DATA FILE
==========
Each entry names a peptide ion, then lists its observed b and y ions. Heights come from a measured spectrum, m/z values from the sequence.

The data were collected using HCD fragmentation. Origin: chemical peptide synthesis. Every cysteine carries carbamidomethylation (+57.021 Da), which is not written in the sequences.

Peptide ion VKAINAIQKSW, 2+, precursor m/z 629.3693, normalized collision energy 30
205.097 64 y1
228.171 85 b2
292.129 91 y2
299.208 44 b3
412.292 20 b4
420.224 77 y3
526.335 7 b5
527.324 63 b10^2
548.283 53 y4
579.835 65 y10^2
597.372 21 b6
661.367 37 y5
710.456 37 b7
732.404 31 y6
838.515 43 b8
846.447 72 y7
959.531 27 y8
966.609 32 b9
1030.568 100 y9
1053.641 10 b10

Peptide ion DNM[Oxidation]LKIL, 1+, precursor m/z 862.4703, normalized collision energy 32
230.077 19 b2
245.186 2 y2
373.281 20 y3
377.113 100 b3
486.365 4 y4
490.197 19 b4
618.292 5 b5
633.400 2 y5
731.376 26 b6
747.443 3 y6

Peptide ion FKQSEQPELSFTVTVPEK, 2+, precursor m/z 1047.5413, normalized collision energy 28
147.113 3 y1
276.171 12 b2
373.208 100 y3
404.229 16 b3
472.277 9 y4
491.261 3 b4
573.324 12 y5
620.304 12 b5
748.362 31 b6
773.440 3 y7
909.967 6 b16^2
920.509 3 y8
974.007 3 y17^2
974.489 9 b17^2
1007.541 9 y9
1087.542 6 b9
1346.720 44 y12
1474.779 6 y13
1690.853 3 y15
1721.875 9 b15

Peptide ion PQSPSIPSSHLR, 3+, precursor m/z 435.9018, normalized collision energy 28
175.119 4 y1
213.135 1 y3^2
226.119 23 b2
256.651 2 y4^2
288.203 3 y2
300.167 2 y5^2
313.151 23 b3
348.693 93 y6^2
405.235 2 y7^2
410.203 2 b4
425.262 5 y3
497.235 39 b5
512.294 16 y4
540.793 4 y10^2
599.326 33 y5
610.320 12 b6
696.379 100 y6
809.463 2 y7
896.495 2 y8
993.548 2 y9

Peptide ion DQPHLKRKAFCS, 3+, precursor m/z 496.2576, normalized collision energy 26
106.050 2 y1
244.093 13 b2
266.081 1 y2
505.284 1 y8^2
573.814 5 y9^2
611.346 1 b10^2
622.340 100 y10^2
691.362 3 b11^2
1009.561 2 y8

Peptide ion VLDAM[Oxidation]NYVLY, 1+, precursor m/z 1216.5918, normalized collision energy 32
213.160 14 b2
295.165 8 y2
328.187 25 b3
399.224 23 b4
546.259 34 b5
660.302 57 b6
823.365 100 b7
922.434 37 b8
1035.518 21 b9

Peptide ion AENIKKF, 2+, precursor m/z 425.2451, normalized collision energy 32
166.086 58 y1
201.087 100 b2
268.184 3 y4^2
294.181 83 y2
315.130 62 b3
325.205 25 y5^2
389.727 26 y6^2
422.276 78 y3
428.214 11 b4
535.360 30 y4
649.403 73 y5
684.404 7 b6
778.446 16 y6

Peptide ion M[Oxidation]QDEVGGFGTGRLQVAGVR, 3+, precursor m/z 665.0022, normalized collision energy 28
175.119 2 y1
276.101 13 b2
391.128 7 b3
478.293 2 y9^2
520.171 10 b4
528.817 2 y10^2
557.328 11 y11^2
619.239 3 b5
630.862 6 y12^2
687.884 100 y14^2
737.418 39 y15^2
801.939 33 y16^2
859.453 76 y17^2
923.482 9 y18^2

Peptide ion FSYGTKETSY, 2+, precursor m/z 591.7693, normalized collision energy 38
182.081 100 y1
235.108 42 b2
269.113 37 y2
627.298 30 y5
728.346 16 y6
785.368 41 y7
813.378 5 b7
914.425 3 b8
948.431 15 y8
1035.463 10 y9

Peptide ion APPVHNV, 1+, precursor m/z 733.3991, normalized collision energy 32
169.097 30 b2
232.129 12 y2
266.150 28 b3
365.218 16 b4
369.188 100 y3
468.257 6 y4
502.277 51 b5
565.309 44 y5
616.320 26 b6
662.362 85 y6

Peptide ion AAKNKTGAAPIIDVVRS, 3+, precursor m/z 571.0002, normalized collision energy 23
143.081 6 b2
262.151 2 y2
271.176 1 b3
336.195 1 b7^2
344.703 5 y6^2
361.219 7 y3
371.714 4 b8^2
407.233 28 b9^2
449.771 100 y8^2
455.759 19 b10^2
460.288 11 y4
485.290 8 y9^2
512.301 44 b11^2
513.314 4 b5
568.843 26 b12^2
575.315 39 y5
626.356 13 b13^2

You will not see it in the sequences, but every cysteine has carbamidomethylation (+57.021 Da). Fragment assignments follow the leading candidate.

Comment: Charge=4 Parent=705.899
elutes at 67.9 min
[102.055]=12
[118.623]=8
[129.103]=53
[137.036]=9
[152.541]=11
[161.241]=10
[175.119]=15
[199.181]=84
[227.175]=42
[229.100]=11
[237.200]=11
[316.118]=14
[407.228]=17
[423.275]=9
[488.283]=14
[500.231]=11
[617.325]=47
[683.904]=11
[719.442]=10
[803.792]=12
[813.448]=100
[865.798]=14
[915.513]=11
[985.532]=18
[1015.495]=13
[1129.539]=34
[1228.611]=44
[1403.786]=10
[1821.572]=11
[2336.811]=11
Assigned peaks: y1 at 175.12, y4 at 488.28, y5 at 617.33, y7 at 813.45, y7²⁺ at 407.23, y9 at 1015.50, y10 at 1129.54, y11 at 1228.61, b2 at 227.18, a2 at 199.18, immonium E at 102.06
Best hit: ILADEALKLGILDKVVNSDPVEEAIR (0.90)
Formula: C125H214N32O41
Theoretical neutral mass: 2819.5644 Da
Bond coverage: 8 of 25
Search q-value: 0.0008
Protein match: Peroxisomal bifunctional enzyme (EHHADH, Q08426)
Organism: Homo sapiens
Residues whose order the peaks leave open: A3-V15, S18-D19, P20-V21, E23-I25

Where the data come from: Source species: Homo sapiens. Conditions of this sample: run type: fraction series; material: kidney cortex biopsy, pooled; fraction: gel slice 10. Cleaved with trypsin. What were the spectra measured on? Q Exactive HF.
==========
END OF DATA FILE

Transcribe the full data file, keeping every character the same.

Each entry names a peptide ion, then lists its observed b and y ions. Heights come from a measured spectrum, m/z values from the sequence.

The data were collected using HCD fragmentation. Origin: chemical peptide synthesis. Every cysteine carries carbamidomethylation (+57.021 Da), which is not written in the sequences.

Peptide ion VKAINAIQKSW, 2+, precursor m/z 629.3693, normalized collision energy 30
205.097 64 y1
228.171 85 b2
292.129 91 y2
299.208 44 b3
412.292 20 b4
420.224 77 y3
526.335 7 b5
527.324 63 b10^2
548.283 53 y4
579.835 65 y10^2
597.372 21 b6
661.367 37 y5
710.456 37 b7
732.404 31 y6
838.515 43 b8
846.447 72 y7
959.531 27 y8
966.609 32 b9
1030.568 100 y9
1053.641 10 b10

Peptide ion DNM[Oxidation]LKIL, 1+, precursor m/z 862.4703, normalized collision energy 32
230.077 19 b2
245.186 2 y2
373.281 20 y3
377.113 100 b3
486.365 4 y4
490.197 19 b4
618.292 5 b5
633.400 2 y5
731.376 26 b6
747.443 3 y6

Peptide ion FKQSEQPELSFTVTVPEK, 2+, precursor m/z 1047.5413, normalized collision energy 28
147.113 3 y1
276.171 12 b2
373.208 100 y3
404.229 16 b3
472.277 9 y4
491.261 3 b4
573.324 12 y5
620.304 12 b5
748.362 31 b6
773.440 3 y7
909.967 6 b16^2
920.509 3 y8
974.007 3 y17^2
974.489 9 b17^2
1007.541 9 y9
1087.542 6 b9
1346.720 44 y12
1474.779 6 y13
1690.853 3 y15
1721.875 9 b15

Peptide ion PQSPSIPSSHLR, 3+, precursor m/z 435.9018, normalized collision energy 28
175.119 4 y1
213.135 1 y3^2
226.119 23 b2
256.651 2 y4^2
288.203 3 y2
300.167 2 y5^2
313.151 23 b3
348.693 93 y6^2
405.235 2 y7^2
410.203 2 b4
425.262 5 y3
497.235 39 b5
512.294 16 y4
540.793 4 y10^2
599.326 33 y5
610.320 12 b6
696.379 100 y6
809.463 2 y7
896.495 2 y8
993.548 2 y9

Peptide ion DQPHLKRKAFCS, 3+, precursor m/z 496.2576, normalized collision energy 26
106.050 2 y1
244.093 13 b2
266.081 1 y2
505.284 1 y8^2
573.814 5 y9^2
611.346 1 b10^2
622.340 100 y10^2
691.362 3 b11^2
1009.561 2 y8

Peptide ion VLDAM[Oxidation]NYVLY, 1+, precursor m/z 1216.5918, normalized collision energy 32
213.160 14 b2
295.165 8 y2
328.187 25 b3
399.224 23 b4
546.259 34 b5
660.302 57 b6
823.365 100 b7
922.434 37 b8
1035.518 21 b9

Peptide ion AENIKKF, 2+, precursor m/z 425.2451, normalized collision energy 32
166.086 58 y1
201.087 100 b2
268.184 3 y4^2
294.181 83 y2
315.130 62 b3
325.205 25 y5^2
389.727 26 y6^2
422.276 78 y3
428.214 11 b4
535.360 30 y4
649.403 73 y5
684.404 7 b6
778.446 16 y6

Peptide ion M[Oxidation]QDEVGGFGTGRLQVAGVR, 3+, precursor m/z 665.0022, normalized collision energy 28
175.119 2 y1
276.101 13 b2
391.128 7 b3
478.293 2 y9^2
520.171 10 b4
528.817 2 y10^2
557.328 11 y11^2
619.239 3 b5
630.862 6 y12^2
687.884 100 y14^2
737.418 39 y15^2
801.939 33 y16^2
859.453 76 y17^2
923.482 9 y18^2

Peptide ion FSYGTKETSY, 2+, precursor m/z 591.7693, normalized collision energy 38
182.081 100 y1
235.108 42 b2
269.113 37 y2
627.298 30 y5
728.346 16 y6
785.368 41 y7
813.378 5 b7
914.425 3 b8
948.431 15 y8
1035.463 10 y9

Peptide ion APPVHNV, 1+, precursor m/z 733.3991, normalized collision energy 32
169.097 30 b2
232.129 12 y2
266.150 28 b3
365.218 16 b4
369.188 100 y3
468.257 6 y4
502.277 51 b5
565.309 44 y5
616.320 26 b6
662.362 85 y6

Peptide ion AAKNKTGAAPIIDVVRS, 3+, precursor m/z 571.0002, normalized collision energy 23
143.081 6 b2
262.151 2 y2
271.176 1 b3
336.195 1 b7^2
344.703 5 y6^2
361.219 7 y3
371.714 4 b8^2
407.233 28 b9^2
449.771 100 y8^2
455.759 19 b10^2
460.288 11 y4
485.290 8 y9^2
512.301 44 b11^2
513.314 4 b5
568.843 26 b12^2
575.315 39 y5
626.356 13 b13^2

You will not see it in the sequences, but every cysteine has carbamidomethylation (+57.021 Da). Fragment assignments follow the leading candidate.

Comment: Charge=4 Parent=705.899
elutes at 67.9 min
[102.055]=12
[118.623]=8
[129.103]=53
[137.036]=9
[152.541]=11
[161.241]=10
[175.119]=15
[199.181]=84
[227.175]=42
[229.100]=11
[237.200]=11
[316.118]=14
[407.228]=17
[423.275]=9
[488.283]=14
[500.231]=11
[617.325]=47
[683.904]=11
[719.442]=10
[803.792]=12
[813.448]=100
[865.798]=14
[915.513]=11
[985.532]=18
[1015.495]=13
[1129.539]=34
[1228.611]=44
[1403.786]=10
[1821.572]=11
[2336.811]=11
Assigned peaks: y1 at 175.12, y4 at 488.28, y5 at 617.33, y7 at 813.45, y7²⁺ at 407.23, y9 at 1015.50, y10 at 1129.54, y11 at 1228.61, b2 at 227.18, a2 at 199.18, immonium E at 102.06
Best hit: ILADEALKLGILDKVVNSDPVEEAIR (0.90)
Formula: C125H214N32O41
Theoretical neutral mass: 2819.5644 Da
Bond coverage: 8 of 25
Search q-value: 0.0008
Protein match: Peroxisomal bifunctional enzyme (EHHADH, Q08426)
Organism: Homo sapiens
Residues whose order the peaks leave open: A3-V15, S18-D19, P20-V21, E23-I25

Where the data come from: Source species: Homo sapiens. Conditions of this sample: run type: fraction series; material: kidney cortex biopsy, pooled; fraction: gel slice 10. Cleaved with trypsin. What were the spectra measured on? Q Exactive HF.